Deep sea coral reefs found alive on the banks of a submarine valley in Ireland

Most people associate the word “coral” with sunshine, blue skies and Australia’s Great Barrier Reef. In fact, more than half of the 5,100 species on the planet exist as “cold water corals” in the deep and dark parts of the world’s oceans.

Unlike most other animals, corals are stable and therefore rely on currents to feed small pieces of biological material in very small amounts.

Over time, in some cases millions of years, cold water corals may eventually become huge skyscrapers on seabeds called “coral mounds”.

These structures are common in the Northeast Atlantic on the edge of the Irish continental shelf. They can be several kilometers long and reach a height of 100 meters (328 ft) or more than any building in Ireland.

I have been studying cold water coral habitats off the coast of Ireland for many years, and have found that these mounds of fossil corals and sediments are incredibly diverse.

Some are completely covered with living coral, while others have a lot of dead coral on their surface, and the mounds themselves are very different shapes and sizes.

Ireland has the largest submarine valley bordering the continental shelf, a place of interest. Colleagues and I wanted to understand why the coral there is so different at short distances.

To do this, we used the Irish Marine Institute’s Deep Water Research to gather sonar data and deploy monitoring systems.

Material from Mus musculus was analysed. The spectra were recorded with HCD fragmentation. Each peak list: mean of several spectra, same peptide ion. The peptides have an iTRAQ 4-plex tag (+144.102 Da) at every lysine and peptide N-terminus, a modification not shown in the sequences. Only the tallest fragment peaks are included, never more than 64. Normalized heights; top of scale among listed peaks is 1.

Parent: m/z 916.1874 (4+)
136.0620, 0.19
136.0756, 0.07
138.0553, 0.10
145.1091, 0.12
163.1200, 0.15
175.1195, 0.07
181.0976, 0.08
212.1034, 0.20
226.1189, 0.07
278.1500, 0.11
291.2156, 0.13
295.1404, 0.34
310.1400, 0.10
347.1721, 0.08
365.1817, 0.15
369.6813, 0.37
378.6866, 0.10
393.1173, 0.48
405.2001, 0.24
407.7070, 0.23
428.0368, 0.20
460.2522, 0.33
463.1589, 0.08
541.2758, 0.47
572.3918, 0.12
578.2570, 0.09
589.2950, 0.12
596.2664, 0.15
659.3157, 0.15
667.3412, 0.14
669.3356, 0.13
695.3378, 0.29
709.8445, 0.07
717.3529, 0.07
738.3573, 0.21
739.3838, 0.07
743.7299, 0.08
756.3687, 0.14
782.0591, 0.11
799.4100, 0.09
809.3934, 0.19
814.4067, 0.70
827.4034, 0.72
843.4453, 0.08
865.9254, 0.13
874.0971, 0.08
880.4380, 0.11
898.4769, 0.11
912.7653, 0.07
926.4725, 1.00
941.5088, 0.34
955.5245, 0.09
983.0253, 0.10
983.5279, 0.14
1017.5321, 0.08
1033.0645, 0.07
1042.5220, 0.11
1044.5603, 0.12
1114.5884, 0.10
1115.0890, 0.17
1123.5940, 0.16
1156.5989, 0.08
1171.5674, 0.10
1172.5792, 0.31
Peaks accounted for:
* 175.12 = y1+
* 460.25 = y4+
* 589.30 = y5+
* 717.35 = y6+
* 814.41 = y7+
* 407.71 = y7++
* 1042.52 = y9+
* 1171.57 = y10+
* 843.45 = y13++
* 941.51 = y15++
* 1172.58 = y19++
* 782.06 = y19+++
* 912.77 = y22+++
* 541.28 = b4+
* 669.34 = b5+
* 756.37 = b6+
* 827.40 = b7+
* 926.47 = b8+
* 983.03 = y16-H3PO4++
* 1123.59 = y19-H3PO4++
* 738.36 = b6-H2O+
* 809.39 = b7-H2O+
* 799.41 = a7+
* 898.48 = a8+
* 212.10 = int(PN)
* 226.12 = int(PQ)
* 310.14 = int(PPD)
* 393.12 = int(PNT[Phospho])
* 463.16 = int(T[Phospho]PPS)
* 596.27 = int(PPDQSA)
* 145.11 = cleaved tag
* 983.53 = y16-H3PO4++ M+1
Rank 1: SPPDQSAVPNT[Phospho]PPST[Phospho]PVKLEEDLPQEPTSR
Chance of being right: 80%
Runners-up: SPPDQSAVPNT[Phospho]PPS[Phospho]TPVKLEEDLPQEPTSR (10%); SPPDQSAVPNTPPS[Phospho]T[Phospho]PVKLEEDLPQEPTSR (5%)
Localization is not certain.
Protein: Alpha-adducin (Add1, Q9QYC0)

This device is required to obtain information from the residence that can be found approximately one kilometer (0.62 mi) below the surface. We have recently published the results of our work Nature magazine Scientific report.

Images show that the corals are visible on a nearly steep cliff at the very edge of the valley. Surveillance stations stationed nearby showed currents were fast, sometimes exceeding one meter per second, sometimes the highest speed recorded in cold-water coral habitats.

Nevertheless, there were more coral debris at these sites, which may have been the result of these fast currents.

We then used video footage captured by the submarine to generate 3D reconstructions of coral habitats, which we could analyze to understand how deepwater currents were affecting them.

Interestingly, while the cores can survive these extreme conditions, it appears that they still prefer it when the current slows down because then they are easier to feed.

As cold-water corals live in such remote parts of the planet, previous experiments have been carried out in tanks in laboratories that show similar results.

As the world warms, so will the oceans. Winds are strengthening on the sea surface, causing average sea currents to rise by about 5 percent per decade since the 1990s.

It is still unclear how these giant mounds of coral deep beneath the ocean surface will respond to these changing conditions, especially since the coral lives on such long time scales. Eventually, these coral mounds grow very slowly, not exceeding only 12 centimeters (4.7 in) every thousand years.

Yet despite their slow-growing nature, colleagues and I have previously found that these mounds have exhibited changes in only four years, with increasing amounts of coral debris and significant reductions in coverage of a particular coral species.

That is why our team has recently deployed monitoring stations for another year. We are looking for things like increasing the production of coral debris or the growth of coral on mules.

Finally, our objective is to determine how these cores will respond to these difficult and changing circumstances in the long run.

Aaron Lim, Post-Doctoral Researcher, Marine Geoscience, University College Cork.

This article is republished from Conversation under a Creative Commons license. Read the original article.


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